Shutdown lets you turn off or restart computers individually. The /s command shuts down your computer, /l immediately logs the current user out, /r restarts the computer after it turns off and /soft waits for applications to close instead of forcibly terminating them. Specifying the number of seconds in /t <0-315360000> lets you shut down after a specific time. 


TaskList displays all of the processes currently running on your computer. It’s helpful if you don’t have access to — or don’t know how to work — Task Manager. It tells you the image name, process ID (PID), session name, session number and memory usage for each task. 


TaskKill immediately stops one or more tasks that are running. It’s helpful when your programs are behaving irregularly, taking up too much memory or won’t close on their own. You can end these processes by inputting the PID or image name — which you can get from TaskList.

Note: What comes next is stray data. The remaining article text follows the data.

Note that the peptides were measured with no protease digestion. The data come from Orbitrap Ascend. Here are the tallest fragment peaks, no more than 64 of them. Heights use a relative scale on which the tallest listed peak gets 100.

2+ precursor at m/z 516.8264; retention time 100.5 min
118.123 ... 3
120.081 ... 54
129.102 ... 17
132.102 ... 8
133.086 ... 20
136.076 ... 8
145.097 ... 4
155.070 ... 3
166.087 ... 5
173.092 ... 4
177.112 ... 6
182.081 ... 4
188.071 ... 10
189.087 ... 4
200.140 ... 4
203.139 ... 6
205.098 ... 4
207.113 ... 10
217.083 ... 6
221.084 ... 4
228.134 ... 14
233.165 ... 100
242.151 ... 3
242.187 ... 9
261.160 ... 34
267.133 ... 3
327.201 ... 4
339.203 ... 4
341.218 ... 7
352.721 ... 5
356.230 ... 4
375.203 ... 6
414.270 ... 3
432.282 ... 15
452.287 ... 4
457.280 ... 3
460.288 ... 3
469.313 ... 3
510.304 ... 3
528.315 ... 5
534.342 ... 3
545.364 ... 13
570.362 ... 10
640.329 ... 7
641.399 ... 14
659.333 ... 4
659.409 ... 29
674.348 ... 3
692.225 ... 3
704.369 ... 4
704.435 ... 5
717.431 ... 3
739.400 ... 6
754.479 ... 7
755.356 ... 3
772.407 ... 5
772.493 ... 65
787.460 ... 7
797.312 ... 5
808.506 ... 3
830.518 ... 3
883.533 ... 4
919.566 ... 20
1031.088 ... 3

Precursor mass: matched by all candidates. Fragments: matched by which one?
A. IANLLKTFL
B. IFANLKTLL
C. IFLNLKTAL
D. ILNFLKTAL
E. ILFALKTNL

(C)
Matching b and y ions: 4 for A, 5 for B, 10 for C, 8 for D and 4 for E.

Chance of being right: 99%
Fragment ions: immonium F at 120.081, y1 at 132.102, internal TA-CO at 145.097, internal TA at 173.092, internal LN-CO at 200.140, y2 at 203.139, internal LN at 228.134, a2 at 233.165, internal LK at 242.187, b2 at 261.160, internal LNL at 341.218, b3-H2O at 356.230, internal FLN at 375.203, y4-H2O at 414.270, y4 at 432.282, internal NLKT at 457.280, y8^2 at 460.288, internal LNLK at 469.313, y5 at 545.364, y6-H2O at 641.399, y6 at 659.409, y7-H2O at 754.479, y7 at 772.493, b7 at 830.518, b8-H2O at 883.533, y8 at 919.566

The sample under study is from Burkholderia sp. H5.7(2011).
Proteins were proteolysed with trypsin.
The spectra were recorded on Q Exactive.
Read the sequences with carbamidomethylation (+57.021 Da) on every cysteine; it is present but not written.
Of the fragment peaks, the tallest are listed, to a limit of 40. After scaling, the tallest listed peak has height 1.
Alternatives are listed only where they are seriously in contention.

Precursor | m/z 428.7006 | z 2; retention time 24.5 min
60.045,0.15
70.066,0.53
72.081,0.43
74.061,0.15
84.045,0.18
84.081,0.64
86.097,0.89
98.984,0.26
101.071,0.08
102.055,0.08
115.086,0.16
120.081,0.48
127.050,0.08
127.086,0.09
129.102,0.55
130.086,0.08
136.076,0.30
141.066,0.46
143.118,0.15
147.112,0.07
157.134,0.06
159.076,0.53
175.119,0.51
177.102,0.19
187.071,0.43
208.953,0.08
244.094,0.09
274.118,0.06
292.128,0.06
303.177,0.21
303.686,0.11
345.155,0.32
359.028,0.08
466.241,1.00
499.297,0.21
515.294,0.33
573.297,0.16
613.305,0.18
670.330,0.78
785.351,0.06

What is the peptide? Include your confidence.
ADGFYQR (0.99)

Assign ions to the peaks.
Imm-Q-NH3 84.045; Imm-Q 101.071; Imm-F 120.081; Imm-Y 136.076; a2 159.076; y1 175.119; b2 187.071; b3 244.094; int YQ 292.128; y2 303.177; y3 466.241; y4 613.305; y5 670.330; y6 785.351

The /pid parameter specifies the PID of the process you want to end. An example command is taskkill /pid 6784. You can work in batches. For example, to end all processes with a PID greater than or equal to 1,000, you would type taskkill /f /fi “PID ge 1000” /im *

Can You Customize the Application?

If you plan to spend a lot of time learning how to use Command Prompt, consider customizing your experience. Click the down arrow next to the tab at the top of the window and hit Settings to begin. Here, you can change all sorts of things about the application.

You can customize things purely for aesthetic purposes, like the application’s appearance, application theme and tab width. If you go to the Color schemes tab, you can choose from a pre-set list of styles or create your own. 

The Interaction and Startup tabs let you customize your experience with Command Prompt. For example, you can adjust its launch parameters, copyable text formats, actions and profiles. These little quality-of-life changes can make learning how to use Command Prompt easier. 

Keep Learning How to Use Command Prompt

Searching for and using different parameters and commands is the best way to get the hang of Command Prompt. Starting off with non-action-based commands like Date and SystemInfo is your best bet because they won’t cause changes to your system or files.